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oxymorphone

Pronunciation

Generic Name: oxymorphone (OX ee MOR fone)
Brand Name: Opana, Opana ER, Numorphan HCl

What is oxymorphone?

Oxymorphone is an opioid pain medication. An opioid is sometimes called a narcotic.

Oxymorphone is used to treat moderate to severe pain.

The extended-release form of this medicine is for around-the-clock treatment of pain. This form of oxymorphone is not for use on an as-needed basis for pain.

Oxymorphone may also be used for purposes not listed in this medication guide.

What is the most important information I should know about oxymorphone?

You should not use this medicine if you have severe asthma or breathing problems, a blockage in your stomach or intestines, or moderate to severe liver disease.

Oxymorphone can slow or stop your breathing. Never use this medicine in larger amounts, or for longer than prescribed. Do not crush, break, or open an extended-release pill. Swallow it whole to avoid exposure to a potentially fatal dose. Oxymorphone may be habit-forming, even at regular doses. Never share this medicine with another person, especially someone with a history of drug abuse or addiction. Keep the medication in a place where others cannot get to it.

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MISUSE OF NARCOTIC MEDICINE CAN CAUSE ADDICTION, OVERDOSE, OR DEATH, especially in a child or other person using the medicine without a prescription.

Tell your doctor if you are pregnant. Oxymorphone may cause life-threatening withdrawal symptoms in your newborn if you use the medication during pregnancy.

Do not drink alcohol. Dangerous side effects or death can occur when alcohol is combined with oxymorphone.

What should I discuss with my healthcare provider before using oxymorphone?

You should not take this medicine if you are allergic to oxymorphone, or if you have:

  • severe asthma or breathing problems;

  • a blockage in your stomach or intestines; or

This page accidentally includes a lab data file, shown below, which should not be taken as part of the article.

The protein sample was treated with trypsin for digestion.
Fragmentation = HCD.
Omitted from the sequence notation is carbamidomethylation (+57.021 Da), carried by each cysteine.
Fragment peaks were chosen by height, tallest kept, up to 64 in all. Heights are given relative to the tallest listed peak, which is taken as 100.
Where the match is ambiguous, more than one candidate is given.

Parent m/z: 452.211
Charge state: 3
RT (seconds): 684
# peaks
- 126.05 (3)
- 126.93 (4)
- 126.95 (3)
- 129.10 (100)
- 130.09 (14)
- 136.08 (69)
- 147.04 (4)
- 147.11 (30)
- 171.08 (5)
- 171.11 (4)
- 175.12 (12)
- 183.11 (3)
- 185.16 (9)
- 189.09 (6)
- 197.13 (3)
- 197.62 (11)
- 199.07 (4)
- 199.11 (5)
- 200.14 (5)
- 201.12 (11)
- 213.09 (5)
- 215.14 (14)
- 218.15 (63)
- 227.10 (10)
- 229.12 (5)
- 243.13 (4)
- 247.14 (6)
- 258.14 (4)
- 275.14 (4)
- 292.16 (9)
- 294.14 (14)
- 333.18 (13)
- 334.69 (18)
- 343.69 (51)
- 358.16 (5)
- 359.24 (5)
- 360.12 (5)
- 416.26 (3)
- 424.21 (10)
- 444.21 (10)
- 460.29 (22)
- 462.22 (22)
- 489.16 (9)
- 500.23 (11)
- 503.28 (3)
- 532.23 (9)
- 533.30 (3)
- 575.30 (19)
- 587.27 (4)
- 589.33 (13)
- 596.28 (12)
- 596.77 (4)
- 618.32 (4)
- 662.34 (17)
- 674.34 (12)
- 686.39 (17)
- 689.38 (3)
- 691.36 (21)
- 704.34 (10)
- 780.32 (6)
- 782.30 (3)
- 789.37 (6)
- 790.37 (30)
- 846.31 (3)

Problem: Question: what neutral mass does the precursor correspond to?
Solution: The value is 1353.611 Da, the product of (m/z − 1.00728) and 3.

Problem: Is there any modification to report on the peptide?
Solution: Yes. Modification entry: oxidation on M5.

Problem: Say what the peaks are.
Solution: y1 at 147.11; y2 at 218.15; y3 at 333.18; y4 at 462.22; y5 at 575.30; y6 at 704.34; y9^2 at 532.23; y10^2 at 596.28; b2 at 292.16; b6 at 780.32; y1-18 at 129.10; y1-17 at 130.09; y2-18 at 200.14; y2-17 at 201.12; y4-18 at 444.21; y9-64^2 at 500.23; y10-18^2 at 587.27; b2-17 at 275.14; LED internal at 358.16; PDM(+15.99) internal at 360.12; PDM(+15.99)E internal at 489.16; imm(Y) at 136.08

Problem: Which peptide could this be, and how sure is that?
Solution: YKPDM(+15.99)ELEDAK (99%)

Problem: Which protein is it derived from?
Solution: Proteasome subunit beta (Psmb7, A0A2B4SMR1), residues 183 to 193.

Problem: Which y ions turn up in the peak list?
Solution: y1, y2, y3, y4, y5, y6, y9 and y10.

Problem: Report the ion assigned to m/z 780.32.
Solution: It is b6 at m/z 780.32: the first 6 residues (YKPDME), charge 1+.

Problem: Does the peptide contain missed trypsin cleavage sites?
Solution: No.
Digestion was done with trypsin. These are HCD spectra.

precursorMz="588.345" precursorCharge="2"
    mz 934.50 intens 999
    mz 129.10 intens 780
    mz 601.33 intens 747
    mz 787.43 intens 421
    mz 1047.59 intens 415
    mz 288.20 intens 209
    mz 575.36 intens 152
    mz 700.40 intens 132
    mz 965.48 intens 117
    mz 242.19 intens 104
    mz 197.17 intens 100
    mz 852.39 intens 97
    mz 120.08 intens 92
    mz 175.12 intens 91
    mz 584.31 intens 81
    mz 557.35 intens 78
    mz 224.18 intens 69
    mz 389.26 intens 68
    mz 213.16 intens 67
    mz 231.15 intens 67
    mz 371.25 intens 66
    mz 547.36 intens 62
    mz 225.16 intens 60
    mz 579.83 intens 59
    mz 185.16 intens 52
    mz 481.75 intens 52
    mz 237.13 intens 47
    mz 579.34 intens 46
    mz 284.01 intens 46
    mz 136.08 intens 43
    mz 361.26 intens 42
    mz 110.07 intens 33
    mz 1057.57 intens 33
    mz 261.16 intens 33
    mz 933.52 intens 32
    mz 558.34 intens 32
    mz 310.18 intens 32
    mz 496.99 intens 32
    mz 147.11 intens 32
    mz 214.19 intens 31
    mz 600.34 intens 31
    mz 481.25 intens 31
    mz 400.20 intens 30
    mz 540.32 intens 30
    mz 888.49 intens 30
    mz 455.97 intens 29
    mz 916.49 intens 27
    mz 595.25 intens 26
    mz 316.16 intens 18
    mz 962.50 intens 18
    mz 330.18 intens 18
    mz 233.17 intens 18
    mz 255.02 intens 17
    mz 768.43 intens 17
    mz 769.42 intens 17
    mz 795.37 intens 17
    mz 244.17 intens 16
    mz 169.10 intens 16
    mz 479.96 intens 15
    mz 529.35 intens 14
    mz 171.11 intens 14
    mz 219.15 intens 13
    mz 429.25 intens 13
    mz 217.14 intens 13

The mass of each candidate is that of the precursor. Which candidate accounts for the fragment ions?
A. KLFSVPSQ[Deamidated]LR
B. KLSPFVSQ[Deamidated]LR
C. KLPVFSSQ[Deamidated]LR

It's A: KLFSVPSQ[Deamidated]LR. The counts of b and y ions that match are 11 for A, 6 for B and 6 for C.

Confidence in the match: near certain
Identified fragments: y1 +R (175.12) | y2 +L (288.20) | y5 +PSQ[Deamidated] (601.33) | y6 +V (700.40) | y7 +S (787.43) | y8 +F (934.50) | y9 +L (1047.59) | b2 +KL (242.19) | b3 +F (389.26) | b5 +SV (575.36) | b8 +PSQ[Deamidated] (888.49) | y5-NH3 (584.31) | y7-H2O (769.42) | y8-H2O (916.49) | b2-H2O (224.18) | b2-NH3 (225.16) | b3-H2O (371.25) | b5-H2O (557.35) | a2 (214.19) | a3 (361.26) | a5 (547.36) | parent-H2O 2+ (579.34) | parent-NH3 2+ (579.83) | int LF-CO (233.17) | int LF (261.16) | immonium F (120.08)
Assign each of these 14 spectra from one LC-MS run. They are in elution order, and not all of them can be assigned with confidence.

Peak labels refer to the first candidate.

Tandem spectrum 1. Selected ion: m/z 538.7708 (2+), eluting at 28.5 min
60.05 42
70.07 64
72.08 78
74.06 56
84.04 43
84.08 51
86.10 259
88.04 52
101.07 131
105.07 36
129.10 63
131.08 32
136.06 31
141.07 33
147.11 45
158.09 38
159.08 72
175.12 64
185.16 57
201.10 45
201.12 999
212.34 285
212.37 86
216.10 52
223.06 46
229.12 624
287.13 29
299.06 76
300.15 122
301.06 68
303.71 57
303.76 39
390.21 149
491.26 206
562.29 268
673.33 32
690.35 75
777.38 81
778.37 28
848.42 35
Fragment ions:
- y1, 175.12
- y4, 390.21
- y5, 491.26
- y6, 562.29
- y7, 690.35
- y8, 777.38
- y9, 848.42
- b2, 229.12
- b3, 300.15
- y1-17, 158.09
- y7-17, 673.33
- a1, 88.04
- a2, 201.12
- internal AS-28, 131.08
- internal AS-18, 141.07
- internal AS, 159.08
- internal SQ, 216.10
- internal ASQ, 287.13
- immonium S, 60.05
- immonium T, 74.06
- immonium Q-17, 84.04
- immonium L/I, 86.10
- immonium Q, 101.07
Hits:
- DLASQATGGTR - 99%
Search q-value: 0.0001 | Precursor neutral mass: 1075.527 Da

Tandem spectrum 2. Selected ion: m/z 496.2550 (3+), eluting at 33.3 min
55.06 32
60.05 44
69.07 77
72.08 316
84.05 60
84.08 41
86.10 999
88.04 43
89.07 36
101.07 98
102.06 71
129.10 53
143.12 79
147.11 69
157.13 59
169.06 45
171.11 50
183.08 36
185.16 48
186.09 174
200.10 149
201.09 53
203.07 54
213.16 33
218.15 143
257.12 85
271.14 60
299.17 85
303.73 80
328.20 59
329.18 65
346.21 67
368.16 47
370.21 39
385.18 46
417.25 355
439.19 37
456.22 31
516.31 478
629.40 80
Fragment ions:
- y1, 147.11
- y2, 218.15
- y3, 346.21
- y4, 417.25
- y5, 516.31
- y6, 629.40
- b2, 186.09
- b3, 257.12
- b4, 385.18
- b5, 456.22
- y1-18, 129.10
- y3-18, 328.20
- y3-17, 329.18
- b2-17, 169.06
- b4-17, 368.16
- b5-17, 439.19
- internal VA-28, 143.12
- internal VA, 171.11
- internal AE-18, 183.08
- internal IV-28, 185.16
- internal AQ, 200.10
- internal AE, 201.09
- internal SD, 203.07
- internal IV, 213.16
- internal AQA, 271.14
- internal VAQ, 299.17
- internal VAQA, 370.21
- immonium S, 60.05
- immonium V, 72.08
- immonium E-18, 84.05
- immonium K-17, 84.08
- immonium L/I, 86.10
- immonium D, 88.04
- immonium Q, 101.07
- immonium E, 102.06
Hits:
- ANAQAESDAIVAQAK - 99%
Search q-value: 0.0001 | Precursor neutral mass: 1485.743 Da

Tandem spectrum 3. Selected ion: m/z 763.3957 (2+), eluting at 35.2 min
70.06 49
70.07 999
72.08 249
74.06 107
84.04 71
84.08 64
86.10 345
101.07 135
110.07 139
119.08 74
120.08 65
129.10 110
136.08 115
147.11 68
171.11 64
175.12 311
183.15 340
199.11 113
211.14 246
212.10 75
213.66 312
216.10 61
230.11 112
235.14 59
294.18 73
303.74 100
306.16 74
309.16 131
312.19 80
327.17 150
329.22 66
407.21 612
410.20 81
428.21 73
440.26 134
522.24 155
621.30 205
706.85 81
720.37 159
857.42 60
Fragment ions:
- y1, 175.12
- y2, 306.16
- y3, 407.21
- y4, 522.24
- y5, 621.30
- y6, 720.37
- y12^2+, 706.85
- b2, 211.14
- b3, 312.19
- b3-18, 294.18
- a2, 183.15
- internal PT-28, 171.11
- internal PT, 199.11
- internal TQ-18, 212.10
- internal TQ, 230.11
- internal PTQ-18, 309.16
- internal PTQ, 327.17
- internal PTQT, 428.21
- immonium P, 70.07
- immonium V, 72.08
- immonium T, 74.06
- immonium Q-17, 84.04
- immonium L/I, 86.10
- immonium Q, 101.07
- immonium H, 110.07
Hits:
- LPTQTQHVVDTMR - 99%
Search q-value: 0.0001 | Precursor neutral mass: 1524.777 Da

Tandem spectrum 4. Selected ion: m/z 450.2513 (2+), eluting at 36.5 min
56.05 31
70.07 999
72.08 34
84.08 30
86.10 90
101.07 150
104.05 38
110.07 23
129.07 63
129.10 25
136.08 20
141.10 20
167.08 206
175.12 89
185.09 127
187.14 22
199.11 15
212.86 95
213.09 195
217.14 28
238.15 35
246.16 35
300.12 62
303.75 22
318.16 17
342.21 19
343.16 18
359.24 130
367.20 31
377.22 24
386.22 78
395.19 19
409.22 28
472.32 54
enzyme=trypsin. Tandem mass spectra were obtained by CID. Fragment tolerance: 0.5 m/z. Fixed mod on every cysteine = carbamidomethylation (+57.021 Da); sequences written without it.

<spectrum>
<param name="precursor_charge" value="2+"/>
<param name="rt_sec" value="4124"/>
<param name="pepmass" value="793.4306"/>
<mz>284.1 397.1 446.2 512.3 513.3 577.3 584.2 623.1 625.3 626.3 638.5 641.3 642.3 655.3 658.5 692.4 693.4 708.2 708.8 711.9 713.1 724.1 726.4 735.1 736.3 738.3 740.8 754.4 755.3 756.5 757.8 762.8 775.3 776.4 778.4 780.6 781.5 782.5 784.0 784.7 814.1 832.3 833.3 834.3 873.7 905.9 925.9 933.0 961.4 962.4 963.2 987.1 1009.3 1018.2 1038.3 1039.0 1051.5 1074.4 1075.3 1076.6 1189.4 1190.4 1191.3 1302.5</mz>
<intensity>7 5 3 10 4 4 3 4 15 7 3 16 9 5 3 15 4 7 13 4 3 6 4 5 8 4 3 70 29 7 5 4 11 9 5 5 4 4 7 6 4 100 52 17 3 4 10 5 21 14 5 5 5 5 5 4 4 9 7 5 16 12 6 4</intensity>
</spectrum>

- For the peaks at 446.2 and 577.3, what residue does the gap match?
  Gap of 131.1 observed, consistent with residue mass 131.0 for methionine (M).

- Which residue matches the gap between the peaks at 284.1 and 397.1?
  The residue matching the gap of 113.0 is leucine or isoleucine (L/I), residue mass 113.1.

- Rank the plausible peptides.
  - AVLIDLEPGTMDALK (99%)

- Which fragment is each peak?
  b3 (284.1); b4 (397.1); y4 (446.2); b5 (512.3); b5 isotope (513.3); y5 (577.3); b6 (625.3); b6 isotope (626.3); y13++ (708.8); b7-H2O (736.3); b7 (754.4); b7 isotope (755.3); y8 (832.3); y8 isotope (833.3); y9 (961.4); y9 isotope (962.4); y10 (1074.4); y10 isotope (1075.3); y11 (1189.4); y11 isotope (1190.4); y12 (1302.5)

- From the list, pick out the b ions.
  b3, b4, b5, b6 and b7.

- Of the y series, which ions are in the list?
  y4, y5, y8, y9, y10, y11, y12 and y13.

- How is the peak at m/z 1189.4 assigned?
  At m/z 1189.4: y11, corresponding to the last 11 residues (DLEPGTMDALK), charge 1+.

• moderate to severe liver disease.

To make sure oxymorphone is safe for you, tell your doctor if you have:

  • any type of breathing problem or lung disease;

  • a history of head injury, brain tumor, or seizures;

  • a history of drug abuse, alcohol addiction, or mental illness;

  • urination problems;

  • liver or kidney problems; or

  • problems with your gallbladder, pancreas, or thyroid.

It is not known whether this medicine will harm an unborn baby. If you use oxymorphone while you are pregnant, your baby could become dependent on the drug. This can cause life-threatening withdrawal symptoms in the baby after it is born. Babies born dependent on habit-forming medicine may need medical treatment for several weeks. Tell your doctor if you are pregnant or plan to become pregnant.

It is not known whether oxymorphone passes into breast milk or if it could harm a nursing baby. Tell your doctor if you are breast-feeding a baby.

How should I use oxymorphone?

Follow all directions on your prescription label. Oxymorphone can slow or stop your breathing, especially when you start using this medicine or whenever your dose is changed. Never use oxymorphone in larger amounts, or for longer than prescribed. Tell your doctor if the medicine seems to stop working as well in relieving your pain.

Oxymorphone may be habit-forming, even at regular doses. Never share this medicine with another person, especially someone with a history of drug abuse or addiction. MISUSE OF NARCOTIC MEDICINE CAN CAUSE ADDICTION, OVERDOSE, OR DEATH, especially in a child or other person using the medicine without a prescription. Selling or giving away oxymorphone is against the law.

Always check your bottle to make sure you have received the correct pills (same brand and type) of medicine prescribed by your doctor. Ask the pharmacist if you have any questions about the medicine you receive at the pharmacy.

Stop taking all other around-the-clock narcotic pain medications when you start taking oxymorphone.